Feminism found me, in short brief greetings, until I connected the pieces and ever since then, I have been set free.
Align with interpretation, there are many different ways to be a Feminist - I assure you, Caitlin Moran would agree with my claim.
If we, as individuals, attempted to group 'feminism' as one it would limit the Feminist. Furthermore, to reiterate, we are individuals, thus cannot be grouped.
To put it quite simply: Feminism is a belief (or movement) that all women are human beings who should be treated equally as that other sex...
From then and so forth you can add your own convictions.
As a Black African Woman Feminism for me will not be the same as a Radical Feminist career Woman living somewhere in London.
As African women, we still embrace motherhood and care-giving. We have mothers or even sisters who are married in polygamist marriages and families which still hold sacred traditional views and teachings; however the recipe is realizing that all the above (and more) is not all who we are.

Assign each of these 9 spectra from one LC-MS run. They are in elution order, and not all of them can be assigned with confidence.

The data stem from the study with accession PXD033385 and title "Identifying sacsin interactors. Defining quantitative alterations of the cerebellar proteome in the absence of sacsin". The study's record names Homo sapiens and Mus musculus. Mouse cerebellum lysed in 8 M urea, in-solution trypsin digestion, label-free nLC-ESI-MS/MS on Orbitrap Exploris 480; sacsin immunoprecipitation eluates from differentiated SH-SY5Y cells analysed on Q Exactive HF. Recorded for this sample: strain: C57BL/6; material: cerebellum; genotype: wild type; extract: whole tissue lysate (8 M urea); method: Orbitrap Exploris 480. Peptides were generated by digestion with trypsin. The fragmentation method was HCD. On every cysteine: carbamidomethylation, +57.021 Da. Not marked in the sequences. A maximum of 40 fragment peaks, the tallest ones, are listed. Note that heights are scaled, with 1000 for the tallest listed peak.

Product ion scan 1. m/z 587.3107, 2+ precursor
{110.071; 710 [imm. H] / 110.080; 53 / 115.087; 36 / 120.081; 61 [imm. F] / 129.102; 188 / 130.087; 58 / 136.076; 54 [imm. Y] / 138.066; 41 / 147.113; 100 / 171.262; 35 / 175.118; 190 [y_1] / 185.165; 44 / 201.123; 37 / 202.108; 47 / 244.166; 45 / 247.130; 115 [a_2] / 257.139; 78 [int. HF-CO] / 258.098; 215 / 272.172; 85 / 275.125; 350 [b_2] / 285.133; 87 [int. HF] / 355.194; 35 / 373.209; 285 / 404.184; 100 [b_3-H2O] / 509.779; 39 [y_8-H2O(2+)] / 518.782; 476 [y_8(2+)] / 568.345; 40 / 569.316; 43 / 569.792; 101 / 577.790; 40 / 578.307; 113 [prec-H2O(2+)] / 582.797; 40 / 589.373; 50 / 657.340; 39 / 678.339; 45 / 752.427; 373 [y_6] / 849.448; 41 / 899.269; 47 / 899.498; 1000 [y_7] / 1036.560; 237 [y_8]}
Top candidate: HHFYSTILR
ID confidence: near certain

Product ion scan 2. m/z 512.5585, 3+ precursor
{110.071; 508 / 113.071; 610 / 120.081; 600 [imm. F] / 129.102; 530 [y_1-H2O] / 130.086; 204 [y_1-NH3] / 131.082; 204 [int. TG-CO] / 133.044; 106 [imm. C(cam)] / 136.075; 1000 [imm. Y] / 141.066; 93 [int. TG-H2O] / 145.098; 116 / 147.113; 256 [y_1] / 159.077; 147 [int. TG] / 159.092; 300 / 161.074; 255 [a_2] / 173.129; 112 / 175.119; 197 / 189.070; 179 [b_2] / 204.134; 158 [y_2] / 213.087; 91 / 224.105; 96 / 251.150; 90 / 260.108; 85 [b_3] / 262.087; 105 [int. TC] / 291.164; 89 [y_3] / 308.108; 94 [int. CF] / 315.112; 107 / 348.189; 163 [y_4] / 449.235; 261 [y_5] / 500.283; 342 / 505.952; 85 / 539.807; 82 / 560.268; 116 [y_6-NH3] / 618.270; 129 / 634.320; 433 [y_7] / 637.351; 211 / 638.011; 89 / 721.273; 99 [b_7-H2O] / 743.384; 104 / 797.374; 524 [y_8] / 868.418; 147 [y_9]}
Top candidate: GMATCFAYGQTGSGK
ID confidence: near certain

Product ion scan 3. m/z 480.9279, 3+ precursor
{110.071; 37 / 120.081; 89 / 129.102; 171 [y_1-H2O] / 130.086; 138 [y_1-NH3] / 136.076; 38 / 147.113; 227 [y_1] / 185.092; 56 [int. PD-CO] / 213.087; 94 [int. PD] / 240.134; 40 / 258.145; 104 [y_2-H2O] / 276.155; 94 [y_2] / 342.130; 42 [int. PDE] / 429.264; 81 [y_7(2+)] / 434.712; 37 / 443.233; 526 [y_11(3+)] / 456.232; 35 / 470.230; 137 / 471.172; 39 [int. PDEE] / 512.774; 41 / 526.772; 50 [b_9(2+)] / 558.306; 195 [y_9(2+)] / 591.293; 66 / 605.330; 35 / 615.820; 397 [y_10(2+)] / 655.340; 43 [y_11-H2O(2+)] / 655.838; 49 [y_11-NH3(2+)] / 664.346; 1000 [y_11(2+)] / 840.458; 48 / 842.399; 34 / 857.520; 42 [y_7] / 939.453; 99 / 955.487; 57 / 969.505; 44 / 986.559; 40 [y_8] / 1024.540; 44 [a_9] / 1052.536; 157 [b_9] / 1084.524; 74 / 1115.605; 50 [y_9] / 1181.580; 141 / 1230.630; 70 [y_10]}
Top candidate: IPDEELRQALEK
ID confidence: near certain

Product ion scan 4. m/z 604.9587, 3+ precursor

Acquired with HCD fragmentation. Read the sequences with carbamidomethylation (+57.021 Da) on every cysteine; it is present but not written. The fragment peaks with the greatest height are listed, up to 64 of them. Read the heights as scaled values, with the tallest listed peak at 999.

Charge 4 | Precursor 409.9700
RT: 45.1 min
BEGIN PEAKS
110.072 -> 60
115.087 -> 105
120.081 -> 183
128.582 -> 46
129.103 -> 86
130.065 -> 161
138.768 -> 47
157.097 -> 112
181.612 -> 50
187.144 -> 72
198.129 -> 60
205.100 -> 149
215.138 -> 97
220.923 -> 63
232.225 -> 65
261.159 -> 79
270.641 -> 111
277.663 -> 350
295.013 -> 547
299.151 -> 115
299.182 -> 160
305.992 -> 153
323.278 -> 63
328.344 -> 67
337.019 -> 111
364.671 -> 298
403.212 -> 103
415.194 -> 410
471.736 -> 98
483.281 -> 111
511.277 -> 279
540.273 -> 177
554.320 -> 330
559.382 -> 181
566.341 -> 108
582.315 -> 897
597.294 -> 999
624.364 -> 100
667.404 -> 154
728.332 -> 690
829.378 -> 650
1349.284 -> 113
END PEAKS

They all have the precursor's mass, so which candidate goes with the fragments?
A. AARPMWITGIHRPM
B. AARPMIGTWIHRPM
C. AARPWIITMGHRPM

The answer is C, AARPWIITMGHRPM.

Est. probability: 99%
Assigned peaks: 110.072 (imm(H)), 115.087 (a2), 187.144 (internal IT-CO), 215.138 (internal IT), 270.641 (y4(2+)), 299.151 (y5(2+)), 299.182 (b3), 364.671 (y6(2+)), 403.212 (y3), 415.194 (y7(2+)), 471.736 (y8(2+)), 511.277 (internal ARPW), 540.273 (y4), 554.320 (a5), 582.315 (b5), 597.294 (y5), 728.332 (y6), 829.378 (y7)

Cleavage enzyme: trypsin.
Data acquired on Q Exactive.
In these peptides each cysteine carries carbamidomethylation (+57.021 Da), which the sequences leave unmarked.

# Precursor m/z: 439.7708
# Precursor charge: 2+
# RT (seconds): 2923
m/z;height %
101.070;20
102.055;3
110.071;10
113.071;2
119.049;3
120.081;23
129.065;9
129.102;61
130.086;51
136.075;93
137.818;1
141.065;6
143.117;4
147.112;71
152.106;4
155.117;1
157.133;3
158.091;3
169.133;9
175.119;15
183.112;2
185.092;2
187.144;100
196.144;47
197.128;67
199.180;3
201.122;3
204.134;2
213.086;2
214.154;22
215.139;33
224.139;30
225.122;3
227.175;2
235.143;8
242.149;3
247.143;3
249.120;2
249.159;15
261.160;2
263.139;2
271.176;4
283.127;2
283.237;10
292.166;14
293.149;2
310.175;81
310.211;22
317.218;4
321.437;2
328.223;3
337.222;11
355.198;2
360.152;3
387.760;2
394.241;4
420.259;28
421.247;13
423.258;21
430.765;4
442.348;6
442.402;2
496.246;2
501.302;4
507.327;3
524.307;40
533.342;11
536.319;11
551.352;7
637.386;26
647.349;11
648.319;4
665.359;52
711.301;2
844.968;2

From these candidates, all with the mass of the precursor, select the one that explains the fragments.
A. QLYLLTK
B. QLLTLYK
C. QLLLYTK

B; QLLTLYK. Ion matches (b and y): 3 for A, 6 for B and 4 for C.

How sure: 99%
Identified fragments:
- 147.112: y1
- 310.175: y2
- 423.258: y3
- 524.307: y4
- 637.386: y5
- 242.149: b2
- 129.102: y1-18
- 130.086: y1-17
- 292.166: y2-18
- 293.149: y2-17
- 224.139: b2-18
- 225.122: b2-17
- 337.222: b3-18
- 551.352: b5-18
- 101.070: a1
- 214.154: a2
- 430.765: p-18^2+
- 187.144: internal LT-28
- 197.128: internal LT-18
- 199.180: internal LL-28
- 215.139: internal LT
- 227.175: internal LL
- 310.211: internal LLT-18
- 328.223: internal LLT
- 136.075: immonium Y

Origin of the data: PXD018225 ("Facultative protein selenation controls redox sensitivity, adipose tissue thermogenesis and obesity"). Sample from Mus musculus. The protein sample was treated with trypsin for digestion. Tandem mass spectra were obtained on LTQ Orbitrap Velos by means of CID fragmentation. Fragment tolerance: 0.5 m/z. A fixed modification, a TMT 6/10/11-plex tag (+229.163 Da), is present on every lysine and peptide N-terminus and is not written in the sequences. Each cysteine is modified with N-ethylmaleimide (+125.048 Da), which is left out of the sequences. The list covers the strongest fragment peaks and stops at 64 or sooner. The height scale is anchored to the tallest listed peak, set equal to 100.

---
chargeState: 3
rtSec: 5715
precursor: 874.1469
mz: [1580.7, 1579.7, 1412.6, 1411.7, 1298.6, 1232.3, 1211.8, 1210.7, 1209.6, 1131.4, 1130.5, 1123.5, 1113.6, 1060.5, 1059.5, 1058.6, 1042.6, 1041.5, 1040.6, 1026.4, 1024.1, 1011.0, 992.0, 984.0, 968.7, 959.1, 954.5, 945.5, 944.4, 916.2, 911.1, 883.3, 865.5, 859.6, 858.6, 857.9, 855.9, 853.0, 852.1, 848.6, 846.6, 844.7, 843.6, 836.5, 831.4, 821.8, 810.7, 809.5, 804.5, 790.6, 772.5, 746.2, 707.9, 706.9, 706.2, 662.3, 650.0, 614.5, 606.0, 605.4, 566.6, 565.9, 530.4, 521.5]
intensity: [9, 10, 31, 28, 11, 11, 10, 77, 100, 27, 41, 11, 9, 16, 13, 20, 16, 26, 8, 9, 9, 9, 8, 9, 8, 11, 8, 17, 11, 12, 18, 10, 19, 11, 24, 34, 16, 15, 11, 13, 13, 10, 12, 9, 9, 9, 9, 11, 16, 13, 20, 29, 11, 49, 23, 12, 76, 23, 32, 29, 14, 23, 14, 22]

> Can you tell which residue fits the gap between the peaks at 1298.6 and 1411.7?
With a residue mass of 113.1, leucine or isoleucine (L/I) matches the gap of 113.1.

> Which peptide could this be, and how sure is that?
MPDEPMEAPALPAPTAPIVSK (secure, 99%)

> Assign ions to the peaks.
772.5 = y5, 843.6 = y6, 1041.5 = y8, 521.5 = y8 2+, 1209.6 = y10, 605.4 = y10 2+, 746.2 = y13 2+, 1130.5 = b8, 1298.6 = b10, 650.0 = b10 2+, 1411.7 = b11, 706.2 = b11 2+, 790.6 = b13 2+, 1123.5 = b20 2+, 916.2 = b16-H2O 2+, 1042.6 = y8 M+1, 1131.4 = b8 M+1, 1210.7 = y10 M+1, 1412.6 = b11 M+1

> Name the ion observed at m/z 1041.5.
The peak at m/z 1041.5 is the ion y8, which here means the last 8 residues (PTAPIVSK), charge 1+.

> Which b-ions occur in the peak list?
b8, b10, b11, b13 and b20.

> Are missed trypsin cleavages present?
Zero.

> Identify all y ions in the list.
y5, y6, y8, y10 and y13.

Black Women suffer double oppression, first for our blackness and second for our womaness. In many of our countries children are still being sold off as child brides, never receiving the opportunity of education, independence or freedom.
African women living in rural East Africa still undergo FGM in the name of traditional rituals - which I like to call cultural enslavement.
There are many more things I could list, but if I did so, you would be reading this for days. For now, As Africans and African Women let us allow ourselves to be honest in how we perceive ourselves because in honesty comes truth, and truth can bring forth change. Despite the state and setbacks of Africa, I am proud of being Black. I would not trade my skin for anything.
With love, The African Feminist.
@FezekaMkhabela (personal twitter)